The ability to pursue victory by a variety of paths helps to minimize conflict, as does the slow acquisition of resources, and high cost of war. But the option to interact is still available, and can strengthen both parties, in the case of trade, or weaken one (or both) in the case of war. It also makes it extremely hard to ‘team up’ against one player effectively until the late game, which rarely benefits all parties concerned, so even if a player chooses (or is forced) to go it alone, they are in with a chance.

As such, Civilization gameplay has a balance between Interaction and Isolation.


Not all Isolation 3 games are single player. Runebound is pretty much a solo game that happens to tangentially involve other people. You go about your turn, encountering spaces and gaining in power, but nothing the other players do can affect your path to glory, outside of scoring important items and experience faster so that they can defeat the big bad first (a process that is painfully random). You live or die by your dice and a few simple decisions.

The other players don’t even get to roll the dice for the monsters you fight, as they would in Talisman (the game that Runebound seems to take its cues from), as they have none: the monsters are completely static and combats are determined by your dice rolls alone. Other players basically sit around and wait for their turn to come along and the only true interaction comes when someone wins and everyone helps clear the game away.


How much of the endgame is determined by your skill, or the power of your pieces? We’ll consider that question in the next installment…


Theme vs. Mechanics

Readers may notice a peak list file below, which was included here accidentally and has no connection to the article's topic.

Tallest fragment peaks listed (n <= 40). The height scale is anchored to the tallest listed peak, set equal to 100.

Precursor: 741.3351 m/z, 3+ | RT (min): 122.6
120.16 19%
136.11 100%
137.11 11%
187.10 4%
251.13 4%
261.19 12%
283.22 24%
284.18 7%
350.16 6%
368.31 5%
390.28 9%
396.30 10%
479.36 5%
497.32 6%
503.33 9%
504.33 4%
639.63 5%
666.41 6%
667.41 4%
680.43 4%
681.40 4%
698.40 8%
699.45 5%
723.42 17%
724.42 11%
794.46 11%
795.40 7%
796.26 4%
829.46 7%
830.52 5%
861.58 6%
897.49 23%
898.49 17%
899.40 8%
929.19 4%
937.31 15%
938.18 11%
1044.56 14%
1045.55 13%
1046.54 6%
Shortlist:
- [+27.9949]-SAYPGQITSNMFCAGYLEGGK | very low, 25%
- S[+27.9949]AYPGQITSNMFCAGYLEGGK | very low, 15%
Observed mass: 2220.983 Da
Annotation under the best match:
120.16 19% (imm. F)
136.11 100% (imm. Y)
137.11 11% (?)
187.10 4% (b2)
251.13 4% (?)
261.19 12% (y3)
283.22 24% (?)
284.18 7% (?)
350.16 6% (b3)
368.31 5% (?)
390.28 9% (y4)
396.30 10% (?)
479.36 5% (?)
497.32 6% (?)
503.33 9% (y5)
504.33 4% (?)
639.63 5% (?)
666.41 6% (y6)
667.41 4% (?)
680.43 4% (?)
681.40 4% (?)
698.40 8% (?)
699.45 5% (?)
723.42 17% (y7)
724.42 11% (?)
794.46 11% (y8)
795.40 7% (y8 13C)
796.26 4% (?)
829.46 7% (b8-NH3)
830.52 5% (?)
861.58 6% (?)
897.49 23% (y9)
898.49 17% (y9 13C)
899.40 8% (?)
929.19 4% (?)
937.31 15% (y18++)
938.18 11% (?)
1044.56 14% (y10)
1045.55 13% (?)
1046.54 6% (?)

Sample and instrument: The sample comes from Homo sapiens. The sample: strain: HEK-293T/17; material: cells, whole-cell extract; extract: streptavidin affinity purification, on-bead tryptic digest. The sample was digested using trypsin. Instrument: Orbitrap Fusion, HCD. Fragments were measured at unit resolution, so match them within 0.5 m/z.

Simplicity vs. Complexity

Determinacy vs. Indeterminacy

Agency vs. Linearity

Interaction vs. Isolation

Player vs. Mechanical Skill

Tactical Focus vs. Strategic Focus


Agency [ey-juhn-see] (Noun)

9: the state of being in action or of exerting power; operation:

Linearity [lin-ee-ar-i-tee] (Noun)

1: the property, quality, or state of being linear (relating to the characteristics of a work of art in which forms and rhythms are defined chiefly in terms of line.)

As I mentioned in the introduction to this series, the only truly defining feature of games that seems to hold up to serious academic scrutiny is that they are interactive, in the sense that you can play them. Not all games are equal in the interactivity department, however, and there is great variation in the range of activity allowed to a player from game to game.

This is not, altogether, a bad thing. By restricting options, a game will often increase focus on those elements that most strongly define it, and improve the gameplay experience. The Firefly boardgame, for example, doesn’t need a detailed combat system, Star Fleet Battles style shp sheets, or role-playing mechanics to handle personal encounters. Too much detail in these areas would just bog down play, lead to other players being bored, and really detract from the main focus of the game: Find a crew. Find a job. Keep flying. The simple systems in place, instead, focus the game towards that goal, while giving the players a taste of what it is like be the Captain of a ship in the Verse.

Problems arise when a game takes this too far, not by necessarily restricting options, but by restricting the effect player decisions have on the actual endgame. Some games take this so far that any player interactivity is reduced to meaningless activity while one awaits an end to the game that they have had absolutely no control over.